I’ve always wanted to write a story about a guitar-playing cowboy in the old West and I think I know what story I’m putting it in. The new series I just sold would be perfect. I wonder why this angle has been overlooked by authors.
Who knew Martin guitars went back to 1833 in America? This blew my mind.
But actually the story began in 1796 in Germany when Christian Frederick Martin Sr. was born. He grew up in the cabinet making business but apprenticed under guitar maker, Johann Stauffer.
C.F. Martin immigrated to America in 1833 and quickly set up shop in New York City. His business had a slow start. He made each guitar by hand himself. The problem was finding musicians to play them. His wife convinced him to move to Nazareth, Pennsylvania which he did in 1838. By 1873, business was thriving and he employed over a dozen craftsmen.
In the latter 1800s, Frank Henry Martin took over the business at age 22 after the unexpected death of his father, C.F. Martin Jr.
Frank is responsible for the family creed:
“How to build a guitar to give this tone is not a secret. It takes care and patience. Care in selecting the materials, laying out the proportions, and attending to the details which add to the player’s comfort. Patience in giving the necessary time to finish every part. A good guitar cannot be built for the price of a poor one, but who regrets the extra cost for a good guitar?”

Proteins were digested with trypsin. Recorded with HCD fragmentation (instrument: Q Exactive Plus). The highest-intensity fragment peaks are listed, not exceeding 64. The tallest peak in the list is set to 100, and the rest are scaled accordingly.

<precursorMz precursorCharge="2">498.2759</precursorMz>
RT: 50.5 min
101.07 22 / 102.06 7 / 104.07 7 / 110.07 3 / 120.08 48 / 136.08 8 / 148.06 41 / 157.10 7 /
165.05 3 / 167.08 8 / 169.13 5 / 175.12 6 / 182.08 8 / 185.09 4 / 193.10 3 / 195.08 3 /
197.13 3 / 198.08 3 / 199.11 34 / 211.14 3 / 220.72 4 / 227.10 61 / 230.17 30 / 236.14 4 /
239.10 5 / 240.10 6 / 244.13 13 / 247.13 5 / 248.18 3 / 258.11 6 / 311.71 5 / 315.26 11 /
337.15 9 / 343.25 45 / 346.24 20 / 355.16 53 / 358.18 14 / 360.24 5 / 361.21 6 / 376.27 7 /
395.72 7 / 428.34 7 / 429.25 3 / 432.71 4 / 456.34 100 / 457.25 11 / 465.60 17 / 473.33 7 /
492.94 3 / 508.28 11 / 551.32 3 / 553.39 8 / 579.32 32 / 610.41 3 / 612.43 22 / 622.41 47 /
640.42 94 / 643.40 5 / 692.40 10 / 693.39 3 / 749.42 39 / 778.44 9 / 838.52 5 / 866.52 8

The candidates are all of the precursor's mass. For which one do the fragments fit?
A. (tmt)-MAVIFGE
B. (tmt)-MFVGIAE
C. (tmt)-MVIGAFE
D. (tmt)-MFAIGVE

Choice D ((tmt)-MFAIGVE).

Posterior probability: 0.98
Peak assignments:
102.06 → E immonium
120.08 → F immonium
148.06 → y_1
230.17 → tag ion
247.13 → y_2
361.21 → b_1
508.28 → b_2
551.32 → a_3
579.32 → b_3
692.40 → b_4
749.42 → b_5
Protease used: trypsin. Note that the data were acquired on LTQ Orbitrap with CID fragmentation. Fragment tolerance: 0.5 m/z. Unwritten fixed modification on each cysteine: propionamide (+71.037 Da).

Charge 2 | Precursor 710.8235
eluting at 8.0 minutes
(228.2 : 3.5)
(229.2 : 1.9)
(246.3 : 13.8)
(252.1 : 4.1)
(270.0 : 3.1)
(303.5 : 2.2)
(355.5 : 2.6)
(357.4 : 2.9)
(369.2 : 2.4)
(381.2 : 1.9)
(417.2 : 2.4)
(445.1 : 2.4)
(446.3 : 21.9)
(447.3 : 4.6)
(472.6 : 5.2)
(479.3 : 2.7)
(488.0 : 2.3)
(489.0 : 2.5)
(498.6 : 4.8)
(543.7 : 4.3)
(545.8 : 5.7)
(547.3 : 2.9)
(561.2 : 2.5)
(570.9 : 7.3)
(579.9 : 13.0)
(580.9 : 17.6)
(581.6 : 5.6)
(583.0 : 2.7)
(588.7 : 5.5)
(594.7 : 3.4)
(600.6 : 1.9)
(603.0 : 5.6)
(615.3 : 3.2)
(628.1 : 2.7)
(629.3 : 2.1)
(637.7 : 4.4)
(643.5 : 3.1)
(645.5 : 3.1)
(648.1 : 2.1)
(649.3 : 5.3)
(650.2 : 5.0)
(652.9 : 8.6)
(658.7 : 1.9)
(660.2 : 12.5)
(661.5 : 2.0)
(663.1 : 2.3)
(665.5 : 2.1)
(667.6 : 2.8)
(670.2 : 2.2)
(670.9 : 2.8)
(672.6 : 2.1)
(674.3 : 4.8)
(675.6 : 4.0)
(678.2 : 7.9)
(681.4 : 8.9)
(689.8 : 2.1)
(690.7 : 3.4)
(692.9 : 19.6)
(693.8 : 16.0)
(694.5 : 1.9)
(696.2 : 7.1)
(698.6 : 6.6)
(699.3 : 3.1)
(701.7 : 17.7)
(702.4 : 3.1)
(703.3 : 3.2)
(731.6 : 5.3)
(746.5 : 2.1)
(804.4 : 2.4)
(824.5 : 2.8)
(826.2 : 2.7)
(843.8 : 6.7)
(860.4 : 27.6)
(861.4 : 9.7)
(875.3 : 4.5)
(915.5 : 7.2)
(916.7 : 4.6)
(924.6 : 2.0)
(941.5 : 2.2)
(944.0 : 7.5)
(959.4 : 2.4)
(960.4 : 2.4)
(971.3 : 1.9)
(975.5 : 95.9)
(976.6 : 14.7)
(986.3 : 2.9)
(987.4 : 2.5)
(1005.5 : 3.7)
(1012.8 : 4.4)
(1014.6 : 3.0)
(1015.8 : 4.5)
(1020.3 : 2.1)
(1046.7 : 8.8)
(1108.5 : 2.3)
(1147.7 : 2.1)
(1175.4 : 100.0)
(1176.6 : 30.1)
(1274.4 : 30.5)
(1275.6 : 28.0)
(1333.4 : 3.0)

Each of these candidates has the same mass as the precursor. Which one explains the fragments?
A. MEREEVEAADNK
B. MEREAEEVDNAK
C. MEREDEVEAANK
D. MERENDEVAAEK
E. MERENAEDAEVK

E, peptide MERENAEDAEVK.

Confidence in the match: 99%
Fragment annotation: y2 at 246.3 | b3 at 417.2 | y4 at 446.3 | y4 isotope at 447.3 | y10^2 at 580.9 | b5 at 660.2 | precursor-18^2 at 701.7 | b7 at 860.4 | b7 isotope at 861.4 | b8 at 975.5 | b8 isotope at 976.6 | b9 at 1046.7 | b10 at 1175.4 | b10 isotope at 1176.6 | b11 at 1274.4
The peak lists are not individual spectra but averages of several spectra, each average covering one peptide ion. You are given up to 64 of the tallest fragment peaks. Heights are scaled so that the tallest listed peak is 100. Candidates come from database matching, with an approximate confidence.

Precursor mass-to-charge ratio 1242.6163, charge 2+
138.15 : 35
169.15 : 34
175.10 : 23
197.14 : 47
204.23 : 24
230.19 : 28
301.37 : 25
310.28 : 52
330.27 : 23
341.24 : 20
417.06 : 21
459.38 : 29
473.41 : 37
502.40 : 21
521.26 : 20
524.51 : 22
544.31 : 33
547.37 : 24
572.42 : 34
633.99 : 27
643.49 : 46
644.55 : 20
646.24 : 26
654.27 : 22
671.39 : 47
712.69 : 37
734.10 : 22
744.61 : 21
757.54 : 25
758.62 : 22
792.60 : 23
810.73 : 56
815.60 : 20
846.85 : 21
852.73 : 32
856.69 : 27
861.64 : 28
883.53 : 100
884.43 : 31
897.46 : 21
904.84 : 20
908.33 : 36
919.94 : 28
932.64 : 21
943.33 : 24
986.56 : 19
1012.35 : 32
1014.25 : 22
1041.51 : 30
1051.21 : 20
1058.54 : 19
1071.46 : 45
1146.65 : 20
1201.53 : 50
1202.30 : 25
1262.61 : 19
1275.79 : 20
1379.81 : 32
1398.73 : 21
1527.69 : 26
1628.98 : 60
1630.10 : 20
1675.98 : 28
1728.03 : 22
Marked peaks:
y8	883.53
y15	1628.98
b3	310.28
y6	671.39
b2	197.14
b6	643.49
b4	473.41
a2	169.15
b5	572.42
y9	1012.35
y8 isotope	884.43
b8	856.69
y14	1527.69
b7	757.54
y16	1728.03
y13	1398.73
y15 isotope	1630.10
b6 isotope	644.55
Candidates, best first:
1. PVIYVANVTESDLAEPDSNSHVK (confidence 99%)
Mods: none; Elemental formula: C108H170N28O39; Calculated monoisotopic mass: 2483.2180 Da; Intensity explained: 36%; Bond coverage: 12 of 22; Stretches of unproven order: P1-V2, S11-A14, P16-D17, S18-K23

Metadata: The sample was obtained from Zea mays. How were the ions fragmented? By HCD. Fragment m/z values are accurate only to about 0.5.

This is surely the reason for the company’s amazing longevity.
Sixth generation, Chris Martin heads the company today. He employs hundreds of craftsmen, 600 in 2007. His guitars cost thousands of dollars. In 2004, they rolled out their millionth guitar. It had 40 inlaid rubies and diamonds on it and was worth one million dollars.
**A side note: Willie Nelson bought his Martin in 1969 and named it Trigger. It’s the only guitar he’s owned since. It was the only thing the IRS left him keep when they took all his possessions. They said the beat up thing wasn’t worth anything. He trusts only one man to look after it, onstage and off. He gets it reconditioned twice a year by a Martin repairman so he can keep entertaining the huge crowds who come to hear him. In case, you’ve never seen it, the guitar above–yeah, the one with the big second hole– is Trigger.
My songwriter sister, Jan Sikes, is faithfully guarding her husband Rick Sikes’ Martin after he passed away. He was a country/western singer.
Do you have any association with a Martin, either play it yourself or know someone who does?
I wonder how many Martins will be under the tree around the world this Christmas??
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